Japanese and religion – a very different look at belief?

Some say that to truly understand Asia, you must be able to hold two conflicting ideas in your head at once.

This also seems to apply to religion – perhaps especially so in Japan.

I could be very mistaken, but I think that Japan is one of the few countries in the entire world where two major religions have existed side-by-side for a very long time, without it leading to wars.

Yes, there are issues with that argument if we go back to the ‘Christian century’ and Tokogawa’s persecution of Christians, but if we look at Shinto and Buddhism, by far the biggest religions in the country today, it still remains true to the best of my knowledge.

I think the main reason for this could be two-fold…and that that sentence might be a pun or play on words….

One is that neither religion is as dismissive of others as it has traditionally been the case with Western monotheistic religions. Hell, for a long time Shinto wasn’t really one religion as such – and the same can be said for the various branches of Buddhism present in Japan.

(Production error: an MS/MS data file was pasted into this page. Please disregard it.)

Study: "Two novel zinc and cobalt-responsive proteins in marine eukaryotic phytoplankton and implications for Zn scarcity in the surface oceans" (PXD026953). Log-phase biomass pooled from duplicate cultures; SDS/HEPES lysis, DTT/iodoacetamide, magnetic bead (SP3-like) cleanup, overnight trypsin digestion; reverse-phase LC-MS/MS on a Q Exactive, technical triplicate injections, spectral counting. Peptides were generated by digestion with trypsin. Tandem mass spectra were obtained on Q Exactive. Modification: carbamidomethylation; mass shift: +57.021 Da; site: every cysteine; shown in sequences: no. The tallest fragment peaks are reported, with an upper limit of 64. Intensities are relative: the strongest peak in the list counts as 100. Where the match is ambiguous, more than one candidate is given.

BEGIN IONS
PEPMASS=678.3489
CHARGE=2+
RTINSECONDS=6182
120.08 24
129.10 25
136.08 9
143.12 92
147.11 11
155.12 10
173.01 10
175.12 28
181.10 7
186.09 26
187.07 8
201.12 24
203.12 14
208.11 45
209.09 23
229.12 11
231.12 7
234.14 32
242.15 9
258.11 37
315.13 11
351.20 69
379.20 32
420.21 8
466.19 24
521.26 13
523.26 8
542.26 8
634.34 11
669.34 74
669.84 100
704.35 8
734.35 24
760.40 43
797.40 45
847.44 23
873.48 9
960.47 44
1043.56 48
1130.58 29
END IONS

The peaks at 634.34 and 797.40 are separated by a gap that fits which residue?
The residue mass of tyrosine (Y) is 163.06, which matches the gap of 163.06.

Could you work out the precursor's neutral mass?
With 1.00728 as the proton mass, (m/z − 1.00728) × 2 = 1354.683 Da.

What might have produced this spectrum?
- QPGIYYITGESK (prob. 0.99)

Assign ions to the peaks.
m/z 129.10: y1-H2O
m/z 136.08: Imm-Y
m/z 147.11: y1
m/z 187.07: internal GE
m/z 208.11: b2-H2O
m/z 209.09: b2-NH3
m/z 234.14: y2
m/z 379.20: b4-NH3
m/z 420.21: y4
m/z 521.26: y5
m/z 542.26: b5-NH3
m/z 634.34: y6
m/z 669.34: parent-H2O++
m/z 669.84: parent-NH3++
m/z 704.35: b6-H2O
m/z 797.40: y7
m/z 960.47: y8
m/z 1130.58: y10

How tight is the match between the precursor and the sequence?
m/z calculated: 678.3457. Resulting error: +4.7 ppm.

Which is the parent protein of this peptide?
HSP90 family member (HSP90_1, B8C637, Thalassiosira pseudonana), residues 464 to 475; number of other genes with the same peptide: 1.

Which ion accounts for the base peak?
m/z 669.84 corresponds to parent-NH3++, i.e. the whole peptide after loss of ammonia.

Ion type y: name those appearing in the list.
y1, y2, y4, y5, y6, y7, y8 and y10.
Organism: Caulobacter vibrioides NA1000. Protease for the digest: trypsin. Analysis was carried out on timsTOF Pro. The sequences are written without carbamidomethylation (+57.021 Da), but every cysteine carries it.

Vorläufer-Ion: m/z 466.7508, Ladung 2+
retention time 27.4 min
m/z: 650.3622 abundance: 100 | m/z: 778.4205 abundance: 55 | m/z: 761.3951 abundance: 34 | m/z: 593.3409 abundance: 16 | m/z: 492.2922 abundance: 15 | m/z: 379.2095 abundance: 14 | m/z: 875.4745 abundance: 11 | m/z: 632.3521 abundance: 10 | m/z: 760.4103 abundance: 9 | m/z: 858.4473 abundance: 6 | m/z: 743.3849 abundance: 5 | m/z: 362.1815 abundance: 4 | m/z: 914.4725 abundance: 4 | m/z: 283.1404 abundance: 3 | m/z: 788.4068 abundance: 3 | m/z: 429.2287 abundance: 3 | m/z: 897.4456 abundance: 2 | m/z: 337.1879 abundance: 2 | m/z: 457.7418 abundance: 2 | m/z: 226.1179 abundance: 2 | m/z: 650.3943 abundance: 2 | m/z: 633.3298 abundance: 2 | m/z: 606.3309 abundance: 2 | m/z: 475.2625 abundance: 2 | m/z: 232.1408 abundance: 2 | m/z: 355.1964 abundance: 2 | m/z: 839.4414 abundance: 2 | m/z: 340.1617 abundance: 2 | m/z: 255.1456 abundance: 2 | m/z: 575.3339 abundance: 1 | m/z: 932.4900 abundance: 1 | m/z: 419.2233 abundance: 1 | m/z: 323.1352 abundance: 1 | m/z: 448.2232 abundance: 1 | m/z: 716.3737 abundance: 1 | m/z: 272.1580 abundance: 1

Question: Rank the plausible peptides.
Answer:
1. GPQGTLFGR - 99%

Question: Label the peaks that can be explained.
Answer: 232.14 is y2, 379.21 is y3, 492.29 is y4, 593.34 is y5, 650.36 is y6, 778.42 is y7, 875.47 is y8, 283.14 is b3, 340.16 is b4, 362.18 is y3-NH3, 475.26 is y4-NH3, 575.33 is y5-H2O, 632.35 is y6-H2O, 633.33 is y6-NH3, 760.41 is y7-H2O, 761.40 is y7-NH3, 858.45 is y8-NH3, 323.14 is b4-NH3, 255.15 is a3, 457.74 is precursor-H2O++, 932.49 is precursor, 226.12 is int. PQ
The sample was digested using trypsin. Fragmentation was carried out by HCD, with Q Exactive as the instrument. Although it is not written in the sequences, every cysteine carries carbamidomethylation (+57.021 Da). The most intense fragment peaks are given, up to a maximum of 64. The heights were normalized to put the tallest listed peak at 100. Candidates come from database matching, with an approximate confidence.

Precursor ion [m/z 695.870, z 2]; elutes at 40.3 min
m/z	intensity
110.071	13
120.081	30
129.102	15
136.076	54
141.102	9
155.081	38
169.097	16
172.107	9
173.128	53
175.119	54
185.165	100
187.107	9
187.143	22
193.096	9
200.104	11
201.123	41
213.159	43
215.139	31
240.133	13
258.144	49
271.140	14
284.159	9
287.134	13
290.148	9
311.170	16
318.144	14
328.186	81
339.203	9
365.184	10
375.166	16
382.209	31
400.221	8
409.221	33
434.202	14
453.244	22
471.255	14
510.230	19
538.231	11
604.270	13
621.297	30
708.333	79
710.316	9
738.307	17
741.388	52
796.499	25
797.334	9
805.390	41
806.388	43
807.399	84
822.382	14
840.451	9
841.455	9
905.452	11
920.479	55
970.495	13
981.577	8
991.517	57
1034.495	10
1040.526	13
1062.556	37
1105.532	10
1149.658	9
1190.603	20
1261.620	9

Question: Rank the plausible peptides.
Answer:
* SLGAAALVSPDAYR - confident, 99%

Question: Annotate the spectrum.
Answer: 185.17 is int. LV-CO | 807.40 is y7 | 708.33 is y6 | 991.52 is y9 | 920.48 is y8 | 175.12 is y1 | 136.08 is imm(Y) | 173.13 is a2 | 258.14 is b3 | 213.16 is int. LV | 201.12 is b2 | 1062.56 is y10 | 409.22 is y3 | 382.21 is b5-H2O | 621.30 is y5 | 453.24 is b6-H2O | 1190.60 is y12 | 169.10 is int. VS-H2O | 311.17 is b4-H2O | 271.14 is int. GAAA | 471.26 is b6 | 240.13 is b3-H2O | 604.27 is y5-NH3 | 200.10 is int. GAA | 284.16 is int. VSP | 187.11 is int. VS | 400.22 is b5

The other is how Japanese people have melded the two together. Like many things in Japan, religion is to a large degree a case of mix-and-match. Birth and death is mostly Buddhist, while marriages to a large degree belong to Shinto. New Year’s (a very important celebration in Japan) is split between the two, while Obon (probably he holiest holiday in the country) is Shinto.

Maybe it also has a lot to do with how the Japanese themselves view religion. A recent study asked Japanese people whether they considered themselves religious. Over half said no. However, further examination revealed that over 85% of people took part in Buddhist and Shinto ceremonies at least several times a year.

It’s been my experience that the ritual and taking part – to a degree because everybody else is doing it (here in a good way) – is as important to Japanese people as the religious aspects themselves.

And I think it’s a massive positive in relation to Japanese people being open to religious differences, and that there can be more than one true answer to a given existential question.

The monotheistic religions seem to be opposite in this regards, and more like this:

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